Fiddler on the Roof Kicks off Stratford's 61st Season with Twelve Productions
Scott Wentworth in Fiddler on the Roof
Stratford has always been magical for me
as with this 2013 season, a true
labour of love
for all involved in the myriad productions.
If you enjoy music and dance, the Festival offers up a real treat with its production of Fiddler on the Roof which consistently places in the top-five list of best Broadway musicals, featuring great songs such as
If I Were a Rich Man
(during the wedding scene) accompanied always by the brilliant and robust Jerome Robins choreography featured in such brisk numbers as
, and the Bottle Dance. Fiddler will be a huge money-maker this season for Artistic Director Antoni Cimolino and his able crew.
Besides world-class music, dance and acting, Stratford also excels in the nuts and bolts of theatre with incredible detail and craftsmanship imbedded in all of the particulars from wardrobe that features
in this production to unusually intricate props such as the
tiny village houses
all constructed with such care that it must be a joy for an actor to appear on the Festival thrust stage, surrounded by attentive audiences. When you attend Fiddler, you know that it's a true labour of love for all involved.
Fiddler is an affectionately humorous portrait of life in a Jewish village in Tsarist Russia which centres on Tevye (Scott Wentworth), a milkman-philosopher who finds his values challenged by his daughters' insistence on following their hearts rather than the dictates of tradition. And in the meantime, more sinister changes are on the horizon - ones that threaten the community's very existence.
Donna Feore in her Director's Notes relates, "There's a famous story about a conversation that the writing team had during the creation of Fiddler on the Roof. The director, the great Jerome Robbins, was not completely happy with how the show was evolving. He asked the writers, Joseph Stein, Sheldon Harnick and Jerry Bock, a simple question: "What is this show about?" After days of discussion, one of them finally replied: "It's about the dissolution of a way of life." Robbins told them to go back and show that way of life. That is how the opening number, "
Tradition," came to be. It is the through-line of the entire show."
"Fiddler on the Roof is about universal human values, the individual, the family, the society. It speaks directly to all of us, regardless of race, creed or colour. It touches anybody who has ever had to suffer thoughtless cruelty or injustice. It is also very much an actor's musical, with complete characters, and one in which every scene, song and dance moves the story forward."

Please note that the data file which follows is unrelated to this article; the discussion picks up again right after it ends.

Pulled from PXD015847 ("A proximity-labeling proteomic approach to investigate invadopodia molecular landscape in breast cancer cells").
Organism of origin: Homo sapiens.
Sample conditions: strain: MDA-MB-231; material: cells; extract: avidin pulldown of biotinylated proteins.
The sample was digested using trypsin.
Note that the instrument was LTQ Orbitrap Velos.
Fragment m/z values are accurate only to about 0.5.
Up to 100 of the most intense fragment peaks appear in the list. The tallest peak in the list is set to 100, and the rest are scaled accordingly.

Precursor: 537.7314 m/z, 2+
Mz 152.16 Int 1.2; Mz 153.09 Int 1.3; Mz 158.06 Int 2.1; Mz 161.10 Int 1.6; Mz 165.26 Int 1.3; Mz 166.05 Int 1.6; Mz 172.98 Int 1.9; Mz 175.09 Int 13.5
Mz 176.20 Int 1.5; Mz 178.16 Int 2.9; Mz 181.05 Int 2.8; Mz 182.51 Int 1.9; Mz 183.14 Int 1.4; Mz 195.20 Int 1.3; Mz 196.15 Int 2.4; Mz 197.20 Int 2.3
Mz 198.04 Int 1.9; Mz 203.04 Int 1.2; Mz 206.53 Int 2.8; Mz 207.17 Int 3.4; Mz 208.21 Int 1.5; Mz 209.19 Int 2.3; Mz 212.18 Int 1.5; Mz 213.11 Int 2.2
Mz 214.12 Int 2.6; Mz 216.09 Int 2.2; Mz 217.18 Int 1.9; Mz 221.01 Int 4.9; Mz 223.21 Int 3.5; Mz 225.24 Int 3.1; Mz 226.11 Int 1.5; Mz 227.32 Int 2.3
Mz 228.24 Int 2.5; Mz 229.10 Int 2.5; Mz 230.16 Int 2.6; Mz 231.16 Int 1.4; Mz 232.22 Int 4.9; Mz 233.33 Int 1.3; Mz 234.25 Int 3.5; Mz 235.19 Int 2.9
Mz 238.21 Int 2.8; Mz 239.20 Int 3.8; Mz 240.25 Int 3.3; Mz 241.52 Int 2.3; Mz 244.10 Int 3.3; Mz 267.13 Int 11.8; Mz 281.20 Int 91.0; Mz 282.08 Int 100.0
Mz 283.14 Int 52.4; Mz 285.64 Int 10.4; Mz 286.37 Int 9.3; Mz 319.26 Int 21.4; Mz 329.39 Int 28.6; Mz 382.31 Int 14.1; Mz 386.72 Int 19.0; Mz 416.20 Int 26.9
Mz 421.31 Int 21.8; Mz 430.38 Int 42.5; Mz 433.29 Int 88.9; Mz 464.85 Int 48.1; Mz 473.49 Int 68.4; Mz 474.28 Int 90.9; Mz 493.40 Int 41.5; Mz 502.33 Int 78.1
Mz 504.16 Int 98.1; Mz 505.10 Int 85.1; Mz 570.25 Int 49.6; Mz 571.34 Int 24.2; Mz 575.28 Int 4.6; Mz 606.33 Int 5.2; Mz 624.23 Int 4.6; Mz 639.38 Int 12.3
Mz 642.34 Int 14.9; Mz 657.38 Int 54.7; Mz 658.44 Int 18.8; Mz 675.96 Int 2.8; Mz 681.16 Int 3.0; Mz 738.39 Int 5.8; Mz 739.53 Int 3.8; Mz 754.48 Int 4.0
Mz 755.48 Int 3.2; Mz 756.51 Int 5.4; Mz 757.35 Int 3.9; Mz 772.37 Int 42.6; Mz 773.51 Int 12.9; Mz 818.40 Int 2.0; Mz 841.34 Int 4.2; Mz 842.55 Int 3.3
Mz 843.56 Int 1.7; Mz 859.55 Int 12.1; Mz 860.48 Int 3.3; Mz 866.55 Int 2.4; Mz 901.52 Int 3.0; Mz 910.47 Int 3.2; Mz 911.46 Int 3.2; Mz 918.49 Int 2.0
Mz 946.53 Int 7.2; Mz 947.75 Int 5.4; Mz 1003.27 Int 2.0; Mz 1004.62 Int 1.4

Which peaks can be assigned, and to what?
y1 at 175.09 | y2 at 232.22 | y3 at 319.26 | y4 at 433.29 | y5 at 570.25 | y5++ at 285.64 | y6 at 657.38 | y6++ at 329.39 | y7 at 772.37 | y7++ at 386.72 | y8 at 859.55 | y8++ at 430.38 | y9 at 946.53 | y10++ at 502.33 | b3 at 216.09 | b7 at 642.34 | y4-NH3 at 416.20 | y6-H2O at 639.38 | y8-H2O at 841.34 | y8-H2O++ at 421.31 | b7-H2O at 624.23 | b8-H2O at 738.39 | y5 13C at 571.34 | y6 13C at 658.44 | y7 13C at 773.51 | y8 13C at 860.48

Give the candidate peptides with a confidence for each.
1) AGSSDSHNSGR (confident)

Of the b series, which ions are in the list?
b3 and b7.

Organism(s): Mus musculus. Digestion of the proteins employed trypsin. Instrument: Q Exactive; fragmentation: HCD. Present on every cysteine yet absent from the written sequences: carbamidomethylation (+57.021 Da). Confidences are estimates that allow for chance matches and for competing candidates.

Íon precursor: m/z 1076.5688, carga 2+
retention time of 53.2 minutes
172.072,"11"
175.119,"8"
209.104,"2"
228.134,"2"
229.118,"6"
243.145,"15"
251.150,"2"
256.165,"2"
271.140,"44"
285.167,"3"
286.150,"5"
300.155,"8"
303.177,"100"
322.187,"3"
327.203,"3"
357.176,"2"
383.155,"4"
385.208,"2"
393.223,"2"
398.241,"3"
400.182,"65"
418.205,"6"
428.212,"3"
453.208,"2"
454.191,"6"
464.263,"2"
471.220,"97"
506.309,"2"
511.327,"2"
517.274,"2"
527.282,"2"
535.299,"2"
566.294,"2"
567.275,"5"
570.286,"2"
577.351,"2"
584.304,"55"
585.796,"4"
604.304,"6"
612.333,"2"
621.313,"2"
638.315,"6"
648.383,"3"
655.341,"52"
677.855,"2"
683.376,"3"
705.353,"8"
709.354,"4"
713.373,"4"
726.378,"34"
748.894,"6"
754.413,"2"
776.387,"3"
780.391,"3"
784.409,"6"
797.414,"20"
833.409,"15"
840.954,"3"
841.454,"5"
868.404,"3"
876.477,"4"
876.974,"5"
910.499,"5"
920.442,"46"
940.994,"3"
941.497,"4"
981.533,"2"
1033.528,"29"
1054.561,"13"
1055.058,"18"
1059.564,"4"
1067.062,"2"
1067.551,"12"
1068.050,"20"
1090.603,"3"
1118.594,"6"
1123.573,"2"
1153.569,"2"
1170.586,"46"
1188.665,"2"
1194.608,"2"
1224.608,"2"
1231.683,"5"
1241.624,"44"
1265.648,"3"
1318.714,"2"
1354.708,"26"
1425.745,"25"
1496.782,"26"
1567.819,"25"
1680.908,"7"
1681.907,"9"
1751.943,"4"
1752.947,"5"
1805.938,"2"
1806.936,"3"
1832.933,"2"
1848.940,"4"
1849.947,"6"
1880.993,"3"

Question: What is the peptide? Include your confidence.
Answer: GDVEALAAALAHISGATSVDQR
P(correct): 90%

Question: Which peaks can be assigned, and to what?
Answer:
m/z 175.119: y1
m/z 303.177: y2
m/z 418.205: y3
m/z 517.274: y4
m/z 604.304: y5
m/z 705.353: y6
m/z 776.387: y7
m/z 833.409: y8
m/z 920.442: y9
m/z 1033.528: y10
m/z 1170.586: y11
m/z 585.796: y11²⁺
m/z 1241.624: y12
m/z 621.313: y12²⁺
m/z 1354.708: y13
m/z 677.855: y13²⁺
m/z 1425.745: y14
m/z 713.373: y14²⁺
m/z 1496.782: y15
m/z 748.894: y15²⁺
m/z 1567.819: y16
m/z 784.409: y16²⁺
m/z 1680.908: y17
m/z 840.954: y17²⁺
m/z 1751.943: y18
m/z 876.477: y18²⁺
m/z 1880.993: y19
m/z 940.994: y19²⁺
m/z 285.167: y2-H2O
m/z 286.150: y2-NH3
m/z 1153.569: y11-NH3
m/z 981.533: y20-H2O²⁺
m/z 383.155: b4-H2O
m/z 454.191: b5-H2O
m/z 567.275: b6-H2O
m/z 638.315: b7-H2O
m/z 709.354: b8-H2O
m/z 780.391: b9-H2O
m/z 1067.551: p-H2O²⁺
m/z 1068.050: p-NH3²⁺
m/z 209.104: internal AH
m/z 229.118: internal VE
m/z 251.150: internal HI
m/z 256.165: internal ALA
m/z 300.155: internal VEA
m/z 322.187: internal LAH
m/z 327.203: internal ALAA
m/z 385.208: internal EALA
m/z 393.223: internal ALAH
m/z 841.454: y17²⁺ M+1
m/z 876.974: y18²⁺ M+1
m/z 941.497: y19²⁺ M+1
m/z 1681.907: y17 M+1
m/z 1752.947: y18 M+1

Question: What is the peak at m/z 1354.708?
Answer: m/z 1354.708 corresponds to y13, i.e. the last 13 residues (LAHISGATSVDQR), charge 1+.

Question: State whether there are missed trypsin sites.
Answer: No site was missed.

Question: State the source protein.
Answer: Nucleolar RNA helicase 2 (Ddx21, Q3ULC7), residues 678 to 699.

"When Scott Wentworth spoke his first lines as Tevye, alone on the Festival's historic thrust stage, I was overwhelmed and even more convinced that this was the perfect space for this show. This theatre was designed to serve soliloquy: the actor is close to the audience and truly thrust in among them. This is one of the few musicals that has true soliloquies. Like Hamlet, Tevye shares his thoughts in communion with the heavens and his audience alone."
"Fiddler's vocabulary of movement must be consistent with the culture. Jerome Robbins researched endlessly to create his iconic
and "Tradition," and I felt it essential to respect that spirit. In "To Life," for example, I looked to authentic Russian and Ukrainian dance. I am blessed with some of the best dancers in our country, and the thrust stage brings you close to their work, giving you what I hope will be an exciting, intimate experience."
"In my first meetings with set designer Allen Moyer and costume designer Dana Osborne, we agreed that we wanted to celebrate the undeniable influence of Marc Chagall on the original design of the show. Chagall's renderings of
shtetl life beautifully capture a bird's-eye view of the community from which the central stories emerge. The Fiddler and the iconic images floating above the shtetl homes all have important roles to play."
"I felt it was important for the actors to have a very strong understanding of the history of both
Sholem Aleichem's book Tevye's Daughters (on which Fiddler is based) and the musical itself. We have spent a great deal of time working with our consultant on Jewish culture, Dr. Darren Marks. We have all been very fortunate to be able to learn so much about the deep roots of this culture, and I wish to thank Dr. Marks for his thoughtful contribution, which has been invaluable to our process. L'chaim!"
In the Program Notes, Darren C. Marks who teaches at Huron University College at Western University in London, Ontario refers to the "Marc Chagall-inspired scenic design and colour palette, which reminds us that this is not only a real place but also one of heightened, intensified imagination. But perhaps the most salient reason is that Fiddler is greater than the sum of all its parts: its particularly Jewish story, anchored in a way of life most audience members know little about, continues to resonate as human, independent of race, nationality or religion. A Japanese producer once asked Stein whether Americans truly understood the musical because it seemed so Japanese."
Take in Fiddler at Stratford. It was originally scheduled to run at the Festival Theatre until October 27, but has since been extended.
Fiddler on the Roof | 2013 Stratford Festival
Fiddler on the Roof | An Unconventional Man | Stratford Festival